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A clean technology to deposit metal and metal oxide nanoparticles within porous and planar substrates with complex structures using supercritical CO2 is proposed.

Deposition of metal and metal oxides on porous supports has a great interest due to the large number of applications of these composite materials. They are used in heterogeneous catalysis, fuel cells, medicine (contrast agents or controlled drug release), as sensors, to strengthen fibers, materials for H2 storage, in microelectronics…

The porous support stabilizes the nanoparticles, inhibits their growth and aggregation and, at the same time, it preserves the properties of the nanoparticles. On the other hand, nanoparticles deposited on the support create active sites in the material and can improve the properties of the supports and nanoparticles themselves.

Scheme of the method of material deposition using supercritic CO2

Scheme of the method of material deposition using supercritic CO2

How does it work

At temperatures above 31 ºC and pressures greater than 7.4 MPa, CO2 becomes a supercritical fluid. Supercritical CO2 has densities intermediate between those of liquids and gases, but transport properties (diffusivity and viscosity) similar to gases. All these properties and the low surface tension of CO2 with solid surfaces allow to introduce metal precursors dissolved in CO2 inside porous materials in a very efficient way. Furthermore, the properties of CO2 can be tuned through small changes of pressure and temperature, changing the final properties of the material.

A scheme of the procedure is given in Figure 1. The metal precursor dissolved in the supercritical CO2 impregnates the support, and it is then chemically or thermally decomposed. The decomposition can be carried out after the depressurization or at supercritical conditions. If the decomposition is carried out after depressurization, metal nanoparticles are homogeneously dispersed within the support; if the reduction is carried out at supercritical conditions larger particles, nanowires or continuous films are obtained.

High pressure stirred reactor.

High pressure stirred reactor.

Using this method, we have already deposited Pd, Pt, Ru and Ni nanoparticles and several metal oxides on ordered mesoporous silica, mesoporous carbons and reduced graphene oxide. Experiments were performed using stirred high-pressure reactors (figure 2). The high catalytic activity and selectivity of the Pd, Pt and Ru supported materials was shown in model hydrogenation reactions.

Structural material characterization of the materials was carried out by X-ray diffraction (low and wide angle), thermal analysis (TGA, DTA), N2-adsorption, FTIR and UV-vis spectroscopy, electron microscopy (SEM and TEM), composition analysis by EDX and ICP-OES.


Using supercritical CO2 as solvent and reaction medium in the synthesis of the composite materials, metal precursors can be introduced within the micro and mesopores of different substrates in a more efficient way than with conventional methods (in liquid or gas phase). The materials produced are very homogeneous at microscopic level and nanoparticles present a regular shape and size with a narrow particle size distribution and, at the same time, they are homogeneously dispersed throughout the materials (figure 3). The impregnation process in CO2 maintains intact the structure of the support.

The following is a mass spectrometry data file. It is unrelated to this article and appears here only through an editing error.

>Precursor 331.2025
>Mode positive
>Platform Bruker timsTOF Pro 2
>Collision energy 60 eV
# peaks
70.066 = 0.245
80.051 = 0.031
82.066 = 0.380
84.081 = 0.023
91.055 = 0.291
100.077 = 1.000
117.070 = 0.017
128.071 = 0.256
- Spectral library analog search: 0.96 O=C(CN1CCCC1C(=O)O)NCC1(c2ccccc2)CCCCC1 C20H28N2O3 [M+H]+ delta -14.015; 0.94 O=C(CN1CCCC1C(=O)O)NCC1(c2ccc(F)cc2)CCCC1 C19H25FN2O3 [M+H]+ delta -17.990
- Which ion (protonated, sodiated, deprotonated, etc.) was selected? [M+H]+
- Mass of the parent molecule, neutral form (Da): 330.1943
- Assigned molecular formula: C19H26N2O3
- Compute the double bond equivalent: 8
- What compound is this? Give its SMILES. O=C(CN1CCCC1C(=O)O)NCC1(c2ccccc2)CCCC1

CO2 is considered a Green solvent because it has moderate critical parameters, it is cheap, non-toxic, inert, nonflammable and it can be recycled. Furthermore, CO2 is a gas at atmospheric pressure that can be easily released from the material by depressurization and it does not leave any residue.

Nanoparticles and Pd nanowires deposited inside the mesopores of SiO2 SBA-15 using supercritical CO2.

Nanoparticles and Pd nanowires deposited inside the mesopores of SiO2 SBA-15 using supercritical CO2.

Where has it been developed

This technology has been developed at the Laboratory of Phase Equilibrium and Supercritical Fluids at the Faculty of Chemistry at UCM by the research group “Preparation and activity of multifunctional materials and physicochemical processes in Green Chemistry” which works in the preparation of materials using supercritical fluids as alternative to the common more contaminant organic solvents. Besides being sustainable processes, the materials obtained exhibit better properties tan those obtained by other more conventional methods. The group has wide experience in the field of supercritical fluids both in fundamental and applied research and presents several technology offers.

And also

The group belongs to the Spanish Royal Society of Chemistry (RSEQ), the Spanish Association of Compressed Fluids (FLUCOMP), the International Society for the Advancement of Supercritical Fluids (ISSASF) and the Green Chemistry Network.

We are interested in establishing collaborations with Industry as well as with other research groups wishing to use this technique in those situations in which the conventional techniques do not yield satisfactory results, aiming to obtain high added value products. The group has reactors and the high pressure equipment required to carry out the experiments at laboratory scale, as well as equipment to carry out the characterization of the materials produced.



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Responsible Researcher

Albertina Cabañas Poveda: a.cabanas@quim.ucm.es

Departament: Physical-Chemistry I
Faculty: Chemical Sciences